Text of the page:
ADVANCES IN THERAPY, vol.36, no.5, pp.1126-1131, 2019 (SCI-Expanded)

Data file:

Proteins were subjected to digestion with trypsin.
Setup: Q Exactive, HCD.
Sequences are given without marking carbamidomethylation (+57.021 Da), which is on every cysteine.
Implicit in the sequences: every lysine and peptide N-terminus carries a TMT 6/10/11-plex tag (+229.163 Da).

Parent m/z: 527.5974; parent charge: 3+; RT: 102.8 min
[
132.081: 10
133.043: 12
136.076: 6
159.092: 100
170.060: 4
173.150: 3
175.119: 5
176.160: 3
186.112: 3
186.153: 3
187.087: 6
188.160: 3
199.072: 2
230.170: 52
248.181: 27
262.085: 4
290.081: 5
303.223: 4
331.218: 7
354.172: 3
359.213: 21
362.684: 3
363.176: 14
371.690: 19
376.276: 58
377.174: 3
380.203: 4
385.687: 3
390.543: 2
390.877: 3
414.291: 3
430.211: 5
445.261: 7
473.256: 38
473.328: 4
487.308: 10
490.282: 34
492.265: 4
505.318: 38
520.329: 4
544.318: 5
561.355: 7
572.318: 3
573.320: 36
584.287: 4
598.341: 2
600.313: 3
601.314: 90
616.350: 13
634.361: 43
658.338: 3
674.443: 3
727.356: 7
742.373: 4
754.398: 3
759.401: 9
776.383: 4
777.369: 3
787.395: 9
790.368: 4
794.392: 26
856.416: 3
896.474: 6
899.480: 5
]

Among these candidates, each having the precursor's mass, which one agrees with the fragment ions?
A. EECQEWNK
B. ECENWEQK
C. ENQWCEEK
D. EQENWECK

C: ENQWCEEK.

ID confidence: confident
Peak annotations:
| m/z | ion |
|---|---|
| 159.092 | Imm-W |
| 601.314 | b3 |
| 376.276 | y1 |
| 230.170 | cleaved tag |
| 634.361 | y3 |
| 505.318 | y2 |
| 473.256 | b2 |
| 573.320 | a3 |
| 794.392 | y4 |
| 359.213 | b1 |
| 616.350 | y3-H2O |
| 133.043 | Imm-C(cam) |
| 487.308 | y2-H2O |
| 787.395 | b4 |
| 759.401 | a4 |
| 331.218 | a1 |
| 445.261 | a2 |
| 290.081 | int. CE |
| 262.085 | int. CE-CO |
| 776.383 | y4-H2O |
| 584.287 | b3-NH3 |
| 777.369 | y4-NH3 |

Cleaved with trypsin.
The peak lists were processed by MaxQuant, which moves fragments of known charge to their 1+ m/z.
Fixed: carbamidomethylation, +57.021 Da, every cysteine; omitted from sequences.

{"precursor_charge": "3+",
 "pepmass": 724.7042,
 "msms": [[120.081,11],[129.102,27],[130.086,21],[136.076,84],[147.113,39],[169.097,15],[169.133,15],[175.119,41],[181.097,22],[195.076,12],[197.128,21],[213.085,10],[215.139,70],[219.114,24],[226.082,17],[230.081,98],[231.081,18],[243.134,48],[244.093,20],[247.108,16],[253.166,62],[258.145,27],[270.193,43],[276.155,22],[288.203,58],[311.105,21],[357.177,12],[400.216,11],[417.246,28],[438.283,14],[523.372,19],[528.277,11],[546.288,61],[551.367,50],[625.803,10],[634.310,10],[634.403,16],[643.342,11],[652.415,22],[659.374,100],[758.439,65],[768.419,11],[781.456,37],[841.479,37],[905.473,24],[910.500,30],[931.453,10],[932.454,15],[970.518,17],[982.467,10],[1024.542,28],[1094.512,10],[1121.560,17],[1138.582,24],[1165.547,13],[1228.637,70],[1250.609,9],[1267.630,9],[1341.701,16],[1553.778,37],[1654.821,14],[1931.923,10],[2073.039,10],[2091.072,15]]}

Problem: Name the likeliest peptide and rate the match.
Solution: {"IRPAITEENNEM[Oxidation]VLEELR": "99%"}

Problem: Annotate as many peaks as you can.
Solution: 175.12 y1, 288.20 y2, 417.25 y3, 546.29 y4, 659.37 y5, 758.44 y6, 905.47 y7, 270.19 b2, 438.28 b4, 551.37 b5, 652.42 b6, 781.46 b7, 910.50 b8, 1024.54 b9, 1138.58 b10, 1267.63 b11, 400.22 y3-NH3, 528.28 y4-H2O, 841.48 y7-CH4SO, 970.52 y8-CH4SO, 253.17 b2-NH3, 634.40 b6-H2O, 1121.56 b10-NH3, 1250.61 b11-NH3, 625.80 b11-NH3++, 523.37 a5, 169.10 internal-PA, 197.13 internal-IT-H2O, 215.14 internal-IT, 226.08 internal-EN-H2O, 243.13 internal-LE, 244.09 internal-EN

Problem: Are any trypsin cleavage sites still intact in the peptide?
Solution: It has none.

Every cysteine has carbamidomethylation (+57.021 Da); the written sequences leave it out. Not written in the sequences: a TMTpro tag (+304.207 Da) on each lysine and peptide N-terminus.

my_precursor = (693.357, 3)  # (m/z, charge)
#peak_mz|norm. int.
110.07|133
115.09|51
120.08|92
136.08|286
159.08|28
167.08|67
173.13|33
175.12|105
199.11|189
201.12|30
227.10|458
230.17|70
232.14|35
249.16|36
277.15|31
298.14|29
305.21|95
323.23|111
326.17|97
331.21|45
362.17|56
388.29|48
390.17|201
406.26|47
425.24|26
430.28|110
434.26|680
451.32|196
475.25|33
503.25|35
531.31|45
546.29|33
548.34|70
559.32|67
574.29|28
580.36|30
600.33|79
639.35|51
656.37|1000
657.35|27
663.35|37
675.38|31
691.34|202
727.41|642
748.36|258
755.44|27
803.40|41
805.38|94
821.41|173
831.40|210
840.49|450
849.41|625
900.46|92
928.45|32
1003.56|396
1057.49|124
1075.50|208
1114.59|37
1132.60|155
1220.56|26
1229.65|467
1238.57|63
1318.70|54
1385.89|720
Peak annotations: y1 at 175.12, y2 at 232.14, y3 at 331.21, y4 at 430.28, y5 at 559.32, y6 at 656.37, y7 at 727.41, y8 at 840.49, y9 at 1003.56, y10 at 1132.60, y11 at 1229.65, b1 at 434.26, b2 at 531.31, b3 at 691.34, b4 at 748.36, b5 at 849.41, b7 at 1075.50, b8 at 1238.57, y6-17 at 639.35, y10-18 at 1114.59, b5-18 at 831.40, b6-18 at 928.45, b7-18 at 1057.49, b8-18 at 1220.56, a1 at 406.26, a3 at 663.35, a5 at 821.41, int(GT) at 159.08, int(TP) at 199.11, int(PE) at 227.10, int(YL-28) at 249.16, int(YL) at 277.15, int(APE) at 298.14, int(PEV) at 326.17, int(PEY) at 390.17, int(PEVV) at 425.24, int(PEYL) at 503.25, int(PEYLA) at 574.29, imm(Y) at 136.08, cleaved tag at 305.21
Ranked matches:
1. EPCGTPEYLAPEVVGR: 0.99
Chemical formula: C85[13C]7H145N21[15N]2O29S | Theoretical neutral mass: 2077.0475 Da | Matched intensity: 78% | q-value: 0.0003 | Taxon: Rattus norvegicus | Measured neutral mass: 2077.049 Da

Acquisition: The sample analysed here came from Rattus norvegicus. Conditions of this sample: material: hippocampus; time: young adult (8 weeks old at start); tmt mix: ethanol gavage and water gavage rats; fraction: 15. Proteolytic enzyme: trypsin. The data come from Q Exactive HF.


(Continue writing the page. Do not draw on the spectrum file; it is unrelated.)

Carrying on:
IntroductionIn this study we aimed to investigate the effectiveness and safety profile of pirfenidone for the treatment of idiopathic pulmonary fibrosis (IPF) in a real-life setting.MethodsClinical records of patients diagnosed with mild-to-moderate IPF and receiving pirfenidone treatment across three centers in Turkey between January and September 2017 were retrospectively collected. Pulmonary function measurements, including percentage of forced vital capacity (FVC%) and percentage of diffusion capacity (DLCO%) were analyzed in patients who received pirfenidone treatment for at least 6months. Decline in lung function, defined as an absolute decline of at least 10% in FVC from baseline, or death at 6months was also analyzed. Safety data were included for all follow-up visits.ResultsIn the pooled cohort (n=60), patients were mostly men (73.4%) and current or former smokers (61.7%). Average baseline FVC% and DLCO% were 68.4% and 48.7%, respectively. Forty-seven patients (78.3%) had a high-resolution computed tomography scan with a definite interstitial pneumonia (UIP) pattern, and 18 patients (30%) had a surgically proven UIP pattern. Forty-six (76.7%) patients with IPF remained stable and 14 (23.3%) patients had progressed according to decline in FVC of at least 10% during the therapy course. After 6months of therapy, cough decreased in 58.3% of patients. At least one side effect due to therapy was encountered in 33 (55.0%) IPF patients. Dyspepsia (36.4%), nausea (27.3%), and rash/photosensitivity (24.2%) were the most frequent side effects in our cohort. Sixteen patients (26.7%) needed dose adjustment, one patient (1.7%) discontinued therapy, and one patient (1.7%) died in the study period.ConclusionsThis study shows that pirfenidone seems to be an effective treatment for IPF and also had tolerable and relatively acceptable side effects.FundingRoche.